Wouldn't it be great if your boss asked you this question?! Even if he/she doesn't ask, you can create a thoughtful response and bring up the subject yourself. Be careful though. In my experience, too many people dream of working from home or the beach but few have fully thought through where they work best.
Your answer might surprise you. I've been my own boss for seven years and LOVE working in a clean, comfortable, quiet space with a view. My best work has happened when I overlooked the ocean, a forest or a lake. I even had a great coaching session from the John Hancock Tower in Chicago. I need to be my most inspired in order to inspire others. Even when I haven't had a view of nature, I've painted and framed up landscapes to help me get "in the zone."
But telecommuting isn't for everyone.Just recently, I spoke with a client who's new dream job involves working from home most days. Initially excited about the added flexibility, my client didn't realize he'd miss the social interaction around the water cooler. He's also realized he needs more face time with the boss to build rapport quickly and be included in key meetings. So now we're working on the right balance of telecommuting and office work so he can make a proper ask of his boss and create the best working scenario. If you or someone you know could use help figuring out their work situation,go to my Contact page.
Working at home with a two-year old running around does not produce the quiet space I need. Now I do most of my work from virtual office space. All over the US and the world, organizations are popping up that allow you to rent a professional office for a day or even an hour.
Don't wait for your boss to set up your ideal work environment. If any of this resonates with you, I'd love to hear where you work best by commenting below. Stop and reflect now. Think about the times when you had your best ideas or felt you were most productive. What about the environment inspired that kind of performance in you? Write down your thoughts. Talk with your boss about it, ask for his/her feedback and create your ideal work scenario today.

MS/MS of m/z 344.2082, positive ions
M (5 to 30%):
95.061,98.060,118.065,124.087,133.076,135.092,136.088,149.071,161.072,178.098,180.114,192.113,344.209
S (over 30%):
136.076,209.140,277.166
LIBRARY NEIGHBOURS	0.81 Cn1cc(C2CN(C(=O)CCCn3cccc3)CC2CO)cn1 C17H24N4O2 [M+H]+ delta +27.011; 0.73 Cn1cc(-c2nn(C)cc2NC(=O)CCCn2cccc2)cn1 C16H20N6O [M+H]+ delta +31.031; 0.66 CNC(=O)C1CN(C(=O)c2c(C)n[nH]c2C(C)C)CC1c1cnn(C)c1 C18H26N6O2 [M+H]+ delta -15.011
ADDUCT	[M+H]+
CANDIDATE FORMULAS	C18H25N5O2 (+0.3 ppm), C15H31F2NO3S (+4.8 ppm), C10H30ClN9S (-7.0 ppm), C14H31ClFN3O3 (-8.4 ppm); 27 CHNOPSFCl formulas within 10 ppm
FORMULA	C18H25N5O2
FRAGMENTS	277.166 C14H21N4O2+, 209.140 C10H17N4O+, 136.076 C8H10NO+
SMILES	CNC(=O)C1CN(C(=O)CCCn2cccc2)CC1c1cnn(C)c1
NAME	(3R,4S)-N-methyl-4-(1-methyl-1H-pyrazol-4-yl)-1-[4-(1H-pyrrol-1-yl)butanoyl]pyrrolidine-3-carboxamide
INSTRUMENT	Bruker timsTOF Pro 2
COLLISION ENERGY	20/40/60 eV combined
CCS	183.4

On air and off, I've been asked many times about where to find opportunities to work from home and avoid job scams.
To answer this question, I enlisted the help of CEO & Founder of FlexJobs.com Sara Sutton Fell.
She says experts estimate that as high as 98 percent of work-from-home job listings are scams.
If you’re serious about finding legitimate work-from-home opportunities, read on...
Sara's three keys to avoiding scams and finding real jobs:
Know the typical scam jobs. Perhaps without even knowing it, you’ve already come across a job search scam. Common work-from-home scams include repackaging or shipping products, survey taking, envelope stuffing, data entry, pyramid or sales schemes, wire transfers and money movement, and craft or product assembly. Any of these should raise a red flag and put you on guard. Be careful of the keywords you use to search. "Work from home" is a phrase associated with lots of scams and pyramid schemes. Instead, try safer words like "remote work," "telework," and "telecommuting." The likelihood of a job being a scam also dramatically increase if there is a promise of easy money for easy work, if they require you to "invest" or pay a fee to get the job, if they ask you for personal financial information such as bank or credit card numbers, or if they use all capitalized letters or lots of !!! and $$$ punctuation. E-mails from unknown sources that promise work-from-home jobs should be ignored completely, and of course deleted.